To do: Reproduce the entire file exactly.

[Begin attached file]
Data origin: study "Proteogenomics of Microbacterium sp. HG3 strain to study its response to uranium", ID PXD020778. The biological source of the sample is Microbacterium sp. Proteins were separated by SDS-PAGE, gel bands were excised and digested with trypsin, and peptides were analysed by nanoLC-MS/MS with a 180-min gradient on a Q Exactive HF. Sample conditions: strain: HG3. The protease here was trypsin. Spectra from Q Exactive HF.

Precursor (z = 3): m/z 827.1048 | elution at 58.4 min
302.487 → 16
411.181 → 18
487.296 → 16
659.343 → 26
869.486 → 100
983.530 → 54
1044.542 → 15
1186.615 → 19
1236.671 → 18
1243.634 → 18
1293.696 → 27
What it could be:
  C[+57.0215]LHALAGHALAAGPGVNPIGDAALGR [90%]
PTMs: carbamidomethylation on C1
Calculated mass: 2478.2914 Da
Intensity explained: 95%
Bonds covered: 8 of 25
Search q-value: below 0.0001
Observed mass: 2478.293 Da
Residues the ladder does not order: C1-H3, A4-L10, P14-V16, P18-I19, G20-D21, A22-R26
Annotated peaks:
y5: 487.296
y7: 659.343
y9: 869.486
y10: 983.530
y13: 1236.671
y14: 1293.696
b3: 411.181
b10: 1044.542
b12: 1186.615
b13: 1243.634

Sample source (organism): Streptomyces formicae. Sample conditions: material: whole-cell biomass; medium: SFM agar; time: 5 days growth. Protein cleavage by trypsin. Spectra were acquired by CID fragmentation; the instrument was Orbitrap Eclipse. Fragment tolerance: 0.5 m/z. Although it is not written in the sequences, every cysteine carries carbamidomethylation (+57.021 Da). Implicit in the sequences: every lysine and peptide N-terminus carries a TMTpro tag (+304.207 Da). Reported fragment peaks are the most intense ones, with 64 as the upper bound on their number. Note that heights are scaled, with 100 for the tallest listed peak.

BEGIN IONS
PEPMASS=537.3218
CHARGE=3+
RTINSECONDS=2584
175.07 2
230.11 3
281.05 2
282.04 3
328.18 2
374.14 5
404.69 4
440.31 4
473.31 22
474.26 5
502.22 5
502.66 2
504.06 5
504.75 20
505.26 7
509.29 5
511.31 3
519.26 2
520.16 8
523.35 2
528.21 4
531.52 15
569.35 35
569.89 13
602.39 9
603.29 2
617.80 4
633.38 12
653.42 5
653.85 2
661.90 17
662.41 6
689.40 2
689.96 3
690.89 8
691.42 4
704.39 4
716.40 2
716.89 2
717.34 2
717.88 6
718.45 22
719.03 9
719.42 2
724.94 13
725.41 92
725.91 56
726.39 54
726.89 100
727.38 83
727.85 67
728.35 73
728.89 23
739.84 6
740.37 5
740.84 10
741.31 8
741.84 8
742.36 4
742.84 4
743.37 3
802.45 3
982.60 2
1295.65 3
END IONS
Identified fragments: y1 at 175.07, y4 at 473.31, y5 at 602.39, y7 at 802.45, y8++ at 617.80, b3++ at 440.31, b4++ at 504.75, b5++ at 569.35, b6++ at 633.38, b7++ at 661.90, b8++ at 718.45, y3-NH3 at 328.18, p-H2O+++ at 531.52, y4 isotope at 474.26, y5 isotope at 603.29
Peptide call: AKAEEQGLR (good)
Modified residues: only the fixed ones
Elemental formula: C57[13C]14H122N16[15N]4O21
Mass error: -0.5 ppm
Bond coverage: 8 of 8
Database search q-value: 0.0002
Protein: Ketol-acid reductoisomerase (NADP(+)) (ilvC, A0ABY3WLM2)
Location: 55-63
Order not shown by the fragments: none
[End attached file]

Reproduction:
Data origin: study "Proteogenomics of Microbacterium sp. HG3 strain to study its response to uranium", ID PXD020778. The biological source of the sample is Microbacterium sp. Proteins were separated by SDS-PAGE, gel bands were excised and digested with trypsin, and peptides were analysed by nanoLC-MS/MS with a 180-min gradient on a Q Exactive HF. Sample conditions: strain: HG3. The protease here was trypsin. Spectra from Q Exactive HF.

Precursor (z = 3): m/z 827.1048 | elution at 58.4 min
302.487 → 16
411.181 → 18
487.296 → 16
659.343 → 26
869.486 → 100
983.530 → 54
1044.542 → 15
1186.615 → 19
1236.671 → 18
1243.634 → 18
1293.696 → 27
What it could be:
  C[+57.0215]LHALAGHALAAGPGVNPIGDAALGR [90%]
PTMs: carbamidomethylation on C1
Calculated mass: 2478.2914 Da
Intensity explained: 95%
Bonds covered: 8 of 25
Search q-value: below 0.0001
Observed mass: 2478.293 Da
Residues the ladder does not order: C1-H3, A4-L10, P14-V16, P18-I19, G20-D21, A22-R26
Annotated peaks:
y5: 487.296
y7: 659.343
y9: 869.486
y10: 983.530
y13: 1236.671
y14: 1293.696
b3: 411.181
b10: 1044.542
b12: 1186.615
b13: 1243.634

Sample source (organism): Streptomyces formicae. Sample conditions: material: whole-cell biomass; medium: SFM agar; time: 5 days growth. Protein cleavage by trypsin. Spectra were acquired by CID fragmentation; the instrument was Orbitrap Eclipse. Fragment tolerance: 0.5 m/z. Although it is not written in the sequences, every cysteine carries carbamidomethylation (+57.021 Da). Implicit in the sequences: every lysine and peptide N-terminus carries a TMTpro tag (+304.207 Da). Reported fragment peaks are the most intense ones, with 64 as the upper bound on their number. Note that heights are scaled, with 100 for the tallest listed peak.

BEGIN IONS
PEPMASS=537.3218
CHARGE=3+
RTINSECONDS=2584
175.07 2
230.11 3
281.05 2
282.04 3
328.18 2
374.14 5
404.69 4
440.31 4
473.31 22
474.26 5
502.22 5
502.66 2
504.06 5
504.75 20
505.26 7
509.29 5
511.31 3
519.26 2
520.16 8
523.35 2
528.21 4
531.52 15
569.35 35
569.89 13
602.39 9
603.29 2
617.80 4
633.38 12
653.42 5
653.85 2
661.90 17
662.41 6
689.40 2
689.96 3
690.89 8
691.42 4
704.39 4
716.40 2
716.89 2
717.34 2
717.88 6
718.45 22
719.03 9
719.42 2
724.94 13
725.41 92
725.91 56
726.39 54
726.89 100
727.38 83
727.85 67
728.35 73
728.89 23
739.84 6
740.37 5
740.84 10
741.31 8
741.84 8
742.36 4
742.84 4
743.37 3
802.45 3
982.60 2
1295.65 3
END IONS
Identified fragments: y1 at 175.07, y4 at 473.31, y5 at 602.39, y7 at 802.45, y8++ at 617.80, b3++ at 440.31, b4++ at 504.75, b5++ at 569.35, b6++ at 633.38, b7++ at 661.90, b8++ at 718.45, y3-NH3 at 328.18, p-H2O+++ at 531.52, y4 isotope at 474.26, y5 isotope at 603.29
Peptide call: AKAEEQGLR (good)
Modified residues: only the fixed ones
Elemental formula: C57[13C]14H122N16[15N]4O21
Mass error: -0.5 ppm
Bond coverage: 8 of 8
Database search q-value: 0.0002
Protein: Ketol-acid reductoisomerase (NADP(+)) (ilvC, A0ABY3WLM2)
Location: 55-63
Order not shown by the fragments: none